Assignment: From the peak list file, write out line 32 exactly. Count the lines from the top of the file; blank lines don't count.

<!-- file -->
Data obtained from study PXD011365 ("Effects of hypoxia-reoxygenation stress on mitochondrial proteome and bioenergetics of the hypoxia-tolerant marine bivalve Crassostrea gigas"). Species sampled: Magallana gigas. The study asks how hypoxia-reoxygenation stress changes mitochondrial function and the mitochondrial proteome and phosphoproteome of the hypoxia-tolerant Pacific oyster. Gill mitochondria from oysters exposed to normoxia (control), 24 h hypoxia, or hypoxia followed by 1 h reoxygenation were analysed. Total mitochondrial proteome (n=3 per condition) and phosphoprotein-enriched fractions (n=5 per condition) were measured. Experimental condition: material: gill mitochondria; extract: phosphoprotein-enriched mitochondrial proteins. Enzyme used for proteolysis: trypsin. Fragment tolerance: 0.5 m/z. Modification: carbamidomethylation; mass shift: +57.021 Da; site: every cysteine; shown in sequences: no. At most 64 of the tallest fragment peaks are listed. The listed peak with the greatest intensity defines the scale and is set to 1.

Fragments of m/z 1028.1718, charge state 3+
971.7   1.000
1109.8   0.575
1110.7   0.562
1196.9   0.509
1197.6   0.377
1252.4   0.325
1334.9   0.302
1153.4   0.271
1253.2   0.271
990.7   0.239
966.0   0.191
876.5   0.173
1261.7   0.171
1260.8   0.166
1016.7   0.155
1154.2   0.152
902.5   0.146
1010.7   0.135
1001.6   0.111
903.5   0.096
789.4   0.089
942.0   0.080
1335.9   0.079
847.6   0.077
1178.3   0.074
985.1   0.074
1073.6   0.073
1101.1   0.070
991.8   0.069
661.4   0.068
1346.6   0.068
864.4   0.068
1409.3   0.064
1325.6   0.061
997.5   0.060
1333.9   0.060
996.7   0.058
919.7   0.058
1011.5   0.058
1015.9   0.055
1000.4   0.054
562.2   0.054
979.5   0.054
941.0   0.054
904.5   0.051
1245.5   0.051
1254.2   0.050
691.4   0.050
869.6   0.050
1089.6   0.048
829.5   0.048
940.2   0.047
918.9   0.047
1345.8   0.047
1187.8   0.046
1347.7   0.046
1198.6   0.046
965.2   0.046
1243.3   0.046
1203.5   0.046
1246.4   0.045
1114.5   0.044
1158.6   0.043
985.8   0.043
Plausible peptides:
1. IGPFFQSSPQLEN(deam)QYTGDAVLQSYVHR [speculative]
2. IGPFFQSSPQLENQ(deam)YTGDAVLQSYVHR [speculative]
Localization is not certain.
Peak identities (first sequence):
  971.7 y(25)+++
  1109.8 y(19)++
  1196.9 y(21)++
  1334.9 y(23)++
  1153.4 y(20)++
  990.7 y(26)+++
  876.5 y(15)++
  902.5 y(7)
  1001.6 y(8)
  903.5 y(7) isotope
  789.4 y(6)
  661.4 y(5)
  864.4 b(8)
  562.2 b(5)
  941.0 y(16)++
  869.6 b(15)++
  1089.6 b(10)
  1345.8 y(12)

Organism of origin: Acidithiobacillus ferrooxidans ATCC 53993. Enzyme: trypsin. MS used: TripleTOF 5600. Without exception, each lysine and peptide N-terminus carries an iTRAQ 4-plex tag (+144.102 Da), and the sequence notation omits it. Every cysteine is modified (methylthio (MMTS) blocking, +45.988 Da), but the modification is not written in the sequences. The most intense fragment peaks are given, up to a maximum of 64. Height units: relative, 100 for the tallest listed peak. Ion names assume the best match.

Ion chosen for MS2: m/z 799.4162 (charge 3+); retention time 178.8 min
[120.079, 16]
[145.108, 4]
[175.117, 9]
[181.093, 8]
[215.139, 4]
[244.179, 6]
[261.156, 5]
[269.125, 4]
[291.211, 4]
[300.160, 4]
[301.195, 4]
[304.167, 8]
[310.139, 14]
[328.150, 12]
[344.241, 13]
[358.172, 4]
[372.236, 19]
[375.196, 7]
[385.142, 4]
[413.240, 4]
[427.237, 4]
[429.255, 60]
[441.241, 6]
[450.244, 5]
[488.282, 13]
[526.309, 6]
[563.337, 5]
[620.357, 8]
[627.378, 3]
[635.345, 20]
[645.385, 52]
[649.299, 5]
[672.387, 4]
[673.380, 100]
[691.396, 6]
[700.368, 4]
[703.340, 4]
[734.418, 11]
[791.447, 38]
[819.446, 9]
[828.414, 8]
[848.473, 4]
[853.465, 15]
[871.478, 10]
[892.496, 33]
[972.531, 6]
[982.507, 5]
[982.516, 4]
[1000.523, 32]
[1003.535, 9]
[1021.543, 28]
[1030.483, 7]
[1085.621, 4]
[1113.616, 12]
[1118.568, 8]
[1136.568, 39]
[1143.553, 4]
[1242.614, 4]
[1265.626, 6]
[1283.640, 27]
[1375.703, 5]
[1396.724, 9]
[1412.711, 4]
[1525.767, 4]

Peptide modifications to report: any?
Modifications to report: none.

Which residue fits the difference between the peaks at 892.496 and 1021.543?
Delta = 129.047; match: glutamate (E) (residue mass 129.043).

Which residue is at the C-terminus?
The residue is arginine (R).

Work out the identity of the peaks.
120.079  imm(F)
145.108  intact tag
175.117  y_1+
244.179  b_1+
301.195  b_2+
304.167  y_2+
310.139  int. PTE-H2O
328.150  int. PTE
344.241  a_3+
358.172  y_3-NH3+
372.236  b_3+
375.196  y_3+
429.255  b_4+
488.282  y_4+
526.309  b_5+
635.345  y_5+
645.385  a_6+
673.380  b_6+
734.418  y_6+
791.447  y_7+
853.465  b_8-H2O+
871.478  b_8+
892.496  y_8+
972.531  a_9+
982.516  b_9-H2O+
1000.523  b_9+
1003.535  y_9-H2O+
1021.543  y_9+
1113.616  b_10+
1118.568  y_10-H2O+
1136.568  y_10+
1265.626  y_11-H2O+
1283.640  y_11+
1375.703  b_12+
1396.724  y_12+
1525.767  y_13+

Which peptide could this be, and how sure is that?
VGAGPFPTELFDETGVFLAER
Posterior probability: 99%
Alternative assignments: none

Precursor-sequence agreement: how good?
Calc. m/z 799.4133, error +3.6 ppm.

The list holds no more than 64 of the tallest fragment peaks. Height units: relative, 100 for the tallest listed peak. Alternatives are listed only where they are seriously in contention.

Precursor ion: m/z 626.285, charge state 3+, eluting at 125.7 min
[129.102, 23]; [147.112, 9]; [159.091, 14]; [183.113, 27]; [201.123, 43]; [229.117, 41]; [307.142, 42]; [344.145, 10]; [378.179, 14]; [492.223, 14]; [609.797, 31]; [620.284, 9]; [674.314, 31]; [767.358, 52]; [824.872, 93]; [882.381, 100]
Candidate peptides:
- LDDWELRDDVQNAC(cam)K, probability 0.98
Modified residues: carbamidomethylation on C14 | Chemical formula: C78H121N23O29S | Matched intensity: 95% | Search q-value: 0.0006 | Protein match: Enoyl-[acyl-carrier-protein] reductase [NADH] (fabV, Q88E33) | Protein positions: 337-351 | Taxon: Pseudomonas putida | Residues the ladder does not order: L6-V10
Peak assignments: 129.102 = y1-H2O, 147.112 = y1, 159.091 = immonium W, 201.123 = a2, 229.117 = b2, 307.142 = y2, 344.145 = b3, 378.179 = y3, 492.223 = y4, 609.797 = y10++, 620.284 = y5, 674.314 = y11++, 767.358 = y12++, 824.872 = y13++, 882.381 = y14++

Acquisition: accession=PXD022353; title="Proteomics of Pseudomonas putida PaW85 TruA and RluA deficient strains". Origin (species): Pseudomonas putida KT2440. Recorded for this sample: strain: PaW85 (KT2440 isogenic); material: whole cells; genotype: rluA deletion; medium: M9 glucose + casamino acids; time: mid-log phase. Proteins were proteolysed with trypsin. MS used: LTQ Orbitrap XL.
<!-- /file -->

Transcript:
661.4   0.068